Clinical History:

The patient is a 55-year-old man with chest pain and dyspnea after a ground-level fall. He also reports persistent generalized body pain over the past year. His past medical history includes hypertension, hyperlipidemia, diabetes, and coronary artery disease.

Imaging findings:

A CT scan of the chest showed numerous bilateral rib fractures and a mass in the sternum (Figure 1). Additional imaging showed femoral, scapula, and pubic rami fractures. A PET scan showed areas of FDG avidity in the maxillary sinus as well as in the sternal mass (Figure 2).

Clinically, the constellation of findings is concerning for tumor-induced osteomalacia. Laboratory studies show elevated serum FGF-23 and low serum phosphorus, supporting this clinical impression. The maxillary sinus lesion was biopsied first and reported as an EBV-positive non-keratinizing undifferentiated nasopharyngeal carcinoma. As this tumor type is not known to be associated with tumor-induced osteomalacia, a biopsy of the sternal lesion was pursued.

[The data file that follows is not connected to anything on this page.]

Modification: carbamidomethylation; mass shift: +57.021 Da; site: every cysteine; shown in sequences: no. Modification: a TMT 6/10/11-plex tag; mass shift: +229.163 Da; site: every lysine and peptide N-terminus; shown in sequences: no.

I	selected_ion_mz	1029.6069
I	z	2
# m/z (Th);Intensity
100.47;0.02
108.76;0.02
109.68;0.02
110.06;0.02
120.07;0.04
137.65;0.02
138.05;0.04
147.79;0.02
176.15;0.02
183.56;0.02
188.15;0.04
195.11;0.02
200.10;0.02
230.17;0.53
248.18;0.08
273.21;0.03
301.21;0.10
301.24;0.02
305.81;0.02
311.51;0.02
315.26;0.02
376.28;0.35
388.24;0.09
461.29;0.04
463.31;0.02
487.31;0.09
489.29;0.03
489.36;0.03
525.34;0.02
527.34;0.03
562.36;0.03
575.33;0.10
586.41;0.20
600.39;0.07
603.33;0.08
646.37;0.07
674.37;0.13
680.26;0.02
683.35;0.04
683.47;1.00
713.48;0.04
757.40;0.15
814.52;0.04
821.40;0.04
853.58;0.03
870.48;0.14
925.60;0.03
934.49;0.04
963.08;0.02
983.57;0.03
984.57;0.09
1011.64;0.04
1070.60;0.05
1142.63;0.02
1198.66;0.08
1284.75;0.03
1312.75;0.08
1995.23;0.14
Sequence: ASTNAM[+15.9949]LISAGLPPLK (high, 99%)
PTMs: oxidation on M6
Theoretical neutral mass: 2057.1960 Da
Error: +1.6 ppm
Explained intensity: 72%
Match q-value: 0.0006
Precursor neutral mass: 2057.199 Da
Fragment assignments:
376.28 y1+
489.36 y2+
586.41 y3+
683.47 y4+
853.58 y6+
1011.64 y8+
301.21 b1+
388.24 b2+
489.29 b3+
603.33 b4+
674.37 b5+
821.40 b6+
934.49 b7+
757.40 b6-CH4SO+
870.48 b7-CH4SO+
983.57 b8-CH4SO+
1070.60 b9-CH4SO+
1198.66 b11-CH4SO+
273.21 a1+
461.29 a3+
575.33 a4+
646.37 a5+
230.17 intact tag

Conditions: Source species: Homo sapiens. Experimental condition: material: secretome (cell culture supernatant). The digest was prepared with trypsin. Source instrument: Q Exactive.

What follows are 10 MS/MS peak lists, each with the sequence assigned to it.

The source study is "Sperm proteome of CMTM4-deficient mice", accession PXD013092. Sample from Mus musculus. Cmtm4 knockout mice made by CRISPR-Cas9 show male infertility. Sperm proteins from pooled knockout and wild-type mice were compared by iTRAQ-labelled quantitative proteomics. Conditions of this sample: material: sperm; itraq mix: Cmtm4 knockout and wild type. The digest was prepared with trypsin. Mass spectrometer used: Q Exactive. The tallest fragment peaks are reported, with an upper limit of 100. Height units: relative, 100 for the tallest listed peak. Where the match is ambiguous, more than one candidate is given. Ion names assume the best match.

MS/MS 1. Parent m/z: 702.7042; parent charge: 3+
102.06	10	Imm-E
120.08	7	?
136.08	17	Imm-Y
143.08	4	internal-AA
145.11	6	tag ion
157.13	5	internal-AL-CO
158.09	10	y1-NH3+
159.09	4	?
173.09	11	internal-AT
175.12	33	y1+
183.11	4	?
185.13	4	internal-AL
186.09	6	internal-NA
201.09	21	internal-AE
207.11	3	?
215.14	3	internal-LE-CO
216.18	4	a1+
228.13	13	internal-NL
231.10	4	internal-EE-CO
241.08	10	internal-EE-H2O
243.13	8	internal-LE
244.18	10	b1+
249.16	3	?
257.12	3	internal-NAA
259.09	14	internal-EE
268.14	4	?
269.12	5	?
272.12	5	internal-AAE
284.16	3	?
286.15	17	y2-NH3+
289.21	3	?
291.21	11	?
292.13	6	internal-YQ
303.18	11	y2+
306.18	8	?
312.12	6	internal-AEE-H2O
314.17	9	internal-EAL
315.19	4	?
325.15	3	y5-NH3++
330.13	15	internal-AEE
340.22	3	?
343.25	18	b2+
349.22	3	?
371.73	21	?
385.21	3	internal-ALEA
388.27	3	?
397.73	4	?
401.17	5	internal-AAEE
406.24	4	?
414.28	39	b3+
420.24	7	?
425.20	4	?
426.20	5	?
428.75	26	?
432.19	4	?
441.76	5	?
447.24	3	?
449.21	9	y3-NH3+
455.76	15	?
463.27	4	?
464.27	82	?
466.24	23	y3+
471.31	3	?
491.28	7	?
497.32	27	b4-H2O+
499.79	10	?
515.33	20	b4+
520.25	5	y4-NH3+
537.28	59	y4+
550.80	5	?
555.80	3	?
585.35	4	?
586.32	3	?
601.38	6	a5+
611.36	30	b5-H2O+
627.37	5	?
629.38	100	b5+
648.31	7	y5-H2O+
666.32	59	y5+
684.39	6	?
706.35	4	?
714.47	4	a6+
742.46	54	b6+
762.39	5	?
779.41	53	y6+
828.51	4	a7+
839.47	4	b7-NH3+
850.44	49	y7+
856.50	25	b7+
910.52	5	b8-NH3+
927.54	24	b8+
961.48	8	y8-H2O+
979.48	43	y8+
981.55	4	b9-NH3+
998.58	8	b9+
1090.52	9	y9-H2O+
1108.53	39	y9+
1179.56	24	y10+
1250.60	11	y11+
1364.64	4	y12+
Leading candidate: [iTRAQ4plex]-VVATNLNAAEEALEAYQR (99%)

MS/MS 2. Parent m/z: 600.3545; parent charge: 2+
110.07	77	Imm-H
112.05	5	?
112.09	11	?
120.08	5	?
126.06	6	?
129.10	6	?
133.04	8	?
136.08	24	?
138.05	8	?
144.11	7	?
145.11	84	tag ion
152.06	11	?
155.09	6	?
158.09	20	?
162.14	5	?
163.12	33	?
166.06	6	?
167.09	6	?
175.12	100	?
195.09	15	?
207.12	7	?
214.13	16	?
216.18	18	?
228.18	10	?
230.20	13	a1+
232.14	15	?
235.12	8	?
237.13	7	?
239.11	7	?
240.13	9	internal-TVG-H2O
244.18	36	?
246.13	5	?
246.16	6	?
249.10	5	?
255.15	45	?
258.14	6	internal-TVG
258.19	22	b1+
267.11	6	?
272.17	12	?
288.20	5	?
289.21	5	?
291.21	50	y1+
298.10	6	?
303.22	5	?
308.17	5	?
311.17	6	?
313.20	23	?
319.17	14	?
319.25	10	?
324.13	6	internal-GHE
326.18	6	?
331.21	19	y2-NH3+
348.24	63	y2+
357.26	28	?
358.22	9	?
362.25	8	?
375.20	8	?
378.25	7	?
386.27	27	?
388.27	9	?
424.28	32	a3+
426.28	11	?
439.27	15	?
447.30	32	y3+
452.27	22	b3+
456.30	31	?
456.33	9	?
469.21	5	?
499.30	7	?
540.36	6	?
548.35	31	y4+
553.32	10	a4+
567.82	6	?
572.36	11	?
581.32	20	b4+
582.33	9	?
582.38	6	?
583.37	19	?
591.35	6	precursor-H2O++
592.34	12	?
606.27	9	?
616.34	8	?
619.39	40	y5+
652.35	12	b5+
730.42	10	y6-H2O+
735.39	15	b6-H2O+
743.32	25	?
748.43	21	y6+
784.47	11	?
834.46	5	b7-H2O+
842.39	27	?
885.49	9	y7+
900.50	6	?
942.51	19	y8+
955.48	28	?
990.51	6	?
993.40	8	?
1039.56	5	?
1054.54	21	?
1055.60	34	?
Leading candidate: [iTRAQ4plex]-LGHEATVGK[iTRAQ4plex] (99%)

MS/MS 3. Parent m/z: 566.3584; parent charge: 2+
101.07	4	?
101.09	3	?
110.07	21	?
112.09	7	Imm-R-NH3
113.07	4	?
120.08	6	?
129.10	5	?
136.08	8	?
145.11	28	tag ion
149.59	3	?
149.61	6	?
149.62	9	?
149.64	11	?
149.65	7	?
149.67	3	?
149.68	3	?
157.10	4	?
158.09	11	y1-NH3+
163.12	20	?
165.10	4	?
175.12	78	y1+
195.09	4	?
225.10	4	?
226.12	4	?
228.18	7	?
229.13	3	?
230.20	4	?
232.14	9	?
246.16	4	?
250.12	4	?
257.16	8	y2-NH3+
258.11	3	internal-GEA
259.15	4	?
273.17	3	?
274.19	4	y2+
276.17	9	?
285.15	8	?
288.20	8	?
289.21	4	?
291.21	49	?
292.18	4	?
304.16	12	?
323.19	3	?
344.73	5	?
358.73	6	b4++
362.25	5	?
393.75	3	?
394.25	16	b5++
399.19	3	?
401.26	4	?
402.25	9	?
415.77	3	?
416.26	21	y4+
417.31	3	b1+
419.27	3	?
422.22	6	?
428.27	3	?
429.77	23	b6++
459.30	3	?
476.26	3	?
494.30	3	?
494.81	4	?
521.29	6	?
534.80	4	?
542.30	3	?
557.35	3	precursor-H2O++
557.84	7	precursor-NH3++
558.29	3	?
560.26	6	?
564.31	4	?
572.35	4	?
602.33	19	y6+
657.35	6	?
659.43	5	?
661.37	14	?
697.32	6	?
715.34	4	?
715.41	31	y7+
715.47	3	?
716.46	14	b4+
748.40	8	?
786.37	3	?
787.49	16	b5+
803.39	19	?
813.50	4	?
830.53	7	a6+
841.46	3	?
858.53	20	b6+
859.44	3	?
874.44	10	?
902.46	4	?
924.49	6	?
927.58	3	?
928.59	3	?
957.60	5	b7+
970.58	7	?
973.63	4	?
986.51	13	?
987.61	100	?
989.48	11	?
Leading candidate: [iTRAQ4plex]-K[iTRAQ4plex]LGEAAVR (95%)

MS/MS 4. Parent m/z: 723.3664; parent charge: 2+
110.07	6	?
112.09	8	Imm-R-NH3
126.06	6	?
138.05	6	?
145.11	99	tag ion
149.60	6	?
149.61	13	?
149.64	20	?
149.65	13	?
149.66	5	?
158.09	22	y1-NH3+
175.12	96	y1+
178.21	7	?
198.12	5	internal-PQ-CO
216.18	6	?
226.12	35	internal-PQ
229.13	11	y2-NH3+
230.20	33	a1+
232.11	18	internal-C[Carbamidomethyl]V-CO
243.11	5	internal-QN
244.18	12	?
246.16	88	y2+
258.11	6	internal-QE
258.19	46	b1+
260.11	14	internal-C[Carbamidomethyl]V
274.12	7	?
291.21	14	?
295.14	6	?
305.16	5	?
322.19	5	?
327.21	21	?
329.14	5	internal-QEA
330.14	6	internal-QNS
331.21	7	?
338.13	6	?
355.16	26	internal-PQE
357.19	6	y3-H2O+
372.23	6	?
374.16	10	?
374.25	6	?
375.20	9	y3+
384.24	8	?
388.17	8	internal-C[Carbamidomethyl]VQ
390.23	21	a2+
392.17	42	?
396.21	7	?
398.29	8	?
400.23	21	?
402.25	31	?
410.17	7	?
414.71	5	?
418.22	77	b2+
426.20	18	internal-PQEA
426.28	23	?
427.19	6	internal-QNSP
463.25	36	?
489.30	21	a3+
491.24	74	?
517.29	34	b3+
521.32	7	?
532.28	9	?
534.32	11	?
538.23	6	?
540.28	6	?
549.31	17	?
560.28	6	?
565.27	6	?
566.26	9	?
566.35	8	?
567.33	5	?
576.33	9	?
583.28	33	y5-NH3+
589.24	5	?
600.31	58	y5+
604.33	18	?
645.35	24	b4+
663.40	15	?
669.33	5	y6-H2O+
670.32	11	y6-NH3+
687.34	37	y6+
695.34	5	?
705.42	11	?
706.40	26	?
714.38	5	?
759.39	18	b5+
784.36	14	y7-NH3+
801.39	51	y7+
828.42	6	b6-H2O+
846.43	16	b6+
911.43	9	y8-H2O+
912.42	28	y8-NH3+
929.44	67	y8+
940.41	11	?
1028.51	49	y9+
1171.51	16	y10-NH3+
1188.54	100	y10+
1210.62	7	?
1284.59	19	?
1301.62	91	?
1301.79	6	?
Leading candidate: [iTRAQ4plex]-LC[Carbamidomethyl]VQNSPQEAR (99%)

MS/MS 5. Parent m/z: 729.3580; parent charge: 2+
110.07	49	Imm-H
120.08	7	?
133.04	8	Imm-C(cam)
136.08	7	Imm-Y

Microscopic Description:

The lesion is composed of sheets of cytologically bland round to spindle-shaped cells involving bone (Figure 3). There is abundant vasculature throughout the lesion (primarily small capillaries). Focal calcifying matrix with a “grungy” appearance is observed (Figure 4). The lesional cells are positive for FGF23 mRNA via chromogenic in-situ hybridization (Figure 5).

Figure 1

Figure 2

Figure 3

Figure 4

Figure 5

What is the most likely diagnosis?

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Mesenchymal chondrosarcoma

The correct answer is:

C) Phosphaturic mesenchymal tumor (PMT)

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